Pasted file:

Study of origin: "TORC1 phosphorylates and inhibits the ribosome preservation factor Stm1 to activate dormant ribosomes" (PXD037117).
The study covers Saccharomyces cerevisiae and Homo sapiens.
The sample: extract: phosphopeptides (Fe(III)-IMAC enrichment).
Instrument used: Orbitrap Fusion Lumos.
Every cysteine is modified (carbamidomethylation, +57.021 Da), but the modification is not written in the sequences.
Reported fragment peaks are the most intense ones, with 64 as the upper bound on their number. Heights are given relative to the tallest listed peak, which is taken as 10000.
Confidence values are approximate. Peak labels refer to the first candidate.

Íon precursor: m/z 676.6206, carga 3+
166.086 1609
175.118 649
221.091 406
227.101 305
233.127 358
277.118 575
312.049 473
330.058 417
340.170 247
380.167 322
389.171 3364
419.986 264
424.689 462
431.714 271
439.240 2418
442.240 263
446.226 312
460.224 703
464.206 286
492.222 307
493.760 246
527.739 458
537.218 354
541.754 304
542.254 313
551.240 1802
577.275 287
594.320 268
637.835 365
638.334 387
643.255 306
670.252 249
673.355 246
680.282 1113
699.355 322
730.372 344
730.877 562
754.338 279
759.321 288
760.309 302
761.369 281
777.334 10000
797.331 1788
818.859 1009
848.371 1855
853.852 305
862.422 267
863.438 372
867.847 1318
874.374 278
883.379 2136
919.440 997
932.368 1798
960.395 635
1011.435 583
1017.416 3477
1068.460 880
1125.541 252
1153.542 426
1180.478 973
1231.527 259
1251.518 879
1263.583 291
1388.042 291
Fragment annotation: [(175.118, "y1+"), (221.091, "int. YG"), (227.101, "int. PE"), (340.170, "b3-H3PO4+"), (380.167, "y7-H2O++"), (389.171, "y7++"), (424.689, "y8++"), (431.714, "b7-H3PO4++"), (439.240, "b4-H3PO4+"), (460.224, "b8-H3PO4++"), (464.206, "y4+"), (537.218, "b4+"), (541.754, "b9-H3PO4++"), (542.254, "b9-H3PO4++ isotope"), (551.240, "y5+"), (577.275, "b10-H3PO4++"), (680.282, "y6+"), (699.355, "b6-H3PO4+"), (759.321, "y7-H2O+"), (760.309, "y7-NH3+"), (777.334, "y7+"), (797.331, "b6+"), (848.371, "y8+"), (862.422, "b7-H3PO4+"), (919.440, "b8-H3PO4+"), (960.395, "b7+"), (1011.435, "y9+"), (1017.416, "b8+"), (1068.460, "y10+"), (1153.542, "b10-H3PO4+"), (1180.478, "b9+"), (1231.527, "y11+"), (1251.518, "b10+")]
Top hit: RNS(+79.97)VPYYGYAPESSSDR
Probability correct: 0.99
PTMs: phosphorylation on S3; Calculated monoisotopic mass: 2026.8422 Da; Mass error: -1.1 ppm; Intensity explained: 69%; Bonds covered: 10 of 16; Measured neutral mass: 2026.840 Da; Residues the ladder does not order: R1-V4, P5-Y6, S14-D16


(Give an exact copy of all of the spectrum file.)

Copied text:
Study of origin: "TORC1 phosphorylates and inhibits the ribosome preservation factor Stm1 to activate dormant ribosomes" (PXD037117).
The study covers Saccharomyces cerevisiae and Homo sapiens.
The sample: extract: phosphopeptides (Fe(III)-IMAC enrichment).
Instrument used: Orbitrap Fusion Lumos.
Every cysteine is modified (carbamidomethylation, +57.021 Da), but the modification is not written in the sequences.
Reported fragment peaks are the most intense ones, with 64 as the upper bound on their number. Heights are given relative to the tallest listed peak, which is taken as 10000.
Confidence values are approximate. Peak labels refer to the first candidate.

Íon precursor: m/z 676.6206, carga 3+
166.086 1609
175.118 649
221.091 406
227.101 305
233.127 358
277.118 575
312.049 473
330.058 417
340.170 247
380.167 322
389.171 3364
419.986 264
424.689 462
431.714 271
439.240 2418
442.240 263
446.226 312
460.224 703
464.206 286
492.222 307
493.760 246
527.739 458
537.218 354
541.754 304
542.254 313
551.240 1802
577.275 287
594.320 268
637.835 365
638.334 387
643.255 306
670.252 249
673.355 246
680.282 1113
699.355 322
730.372 344
730.877 562
754.338 279
759.321 288
760.309 302
761.369 281
777.334 10000
797.331 1788
818.859 1009
848.371 1855
853.852 305
862.422 267
863.438 372
867.847 1318
874.374 278
883.379 2136
919.440 997
932.368 1798
960.395 635
1011.435 583
1017.416 3477
1068.460 880
1125.541 252
1153.542 426
1180.478 973
1231.527 259
1251.518 879
1263.583 291
1388.042 291
Fragment annotation: [(175.118, "y1+"), (221.091, "int. YG"), (227.101, "int. PE"), (340.170, "b3-H3PO4+"), (380.167, "y7-H2O++"), (389.171, "y7++"), (424.689, "y8++"), (431.714, "b7-H3PO4++"), (439.240, "b4-H3PO4+"), (460.224, "b8-H3PO4++"), (464.206, "y4+"), (537.218, "b4+"), (541.754, "b9-H3PO4++"), (542.254, "b9-H3PO4++ isotope"), (551.240, "y5+"), (577.275, "b10-H3PO4++"), (680.282, "y6+"), (699.355, "b6-H3PO4+"), (759.321, "y7-H2O+"), (760.309, "y7-NH3+"), (777.334, "y7+"), (797.331, "b6+"), (848.371, "y8+"), (862.422, "b7-H3PO4+"), (919.440, "b8-H3PO4+"), (960.395, "b7+"), (1011.435, "y9+"), (1017.416, "b8+"), (1068.460, "y10+"), (1153.542, "b10-H3PO4+"), (1180.478, "b9+"), (1231.527, "y11+"), (1251.518, "b10+")]
Top hit: RNS(+79.97)VPYYGYAPESSSDR
Probability correct: 0.99
PTMs: phosphorylation on S3; Calculated monoisotopic mass: 2026.8422 Da; Mass error: -1.1 ppm; Intensity explained: 69%; Bonds covered: 10 of 16; Measured neutral mass: 2026.840 Da; Residues the ladder does not order: R1-V4, P5-Y6, S14-D16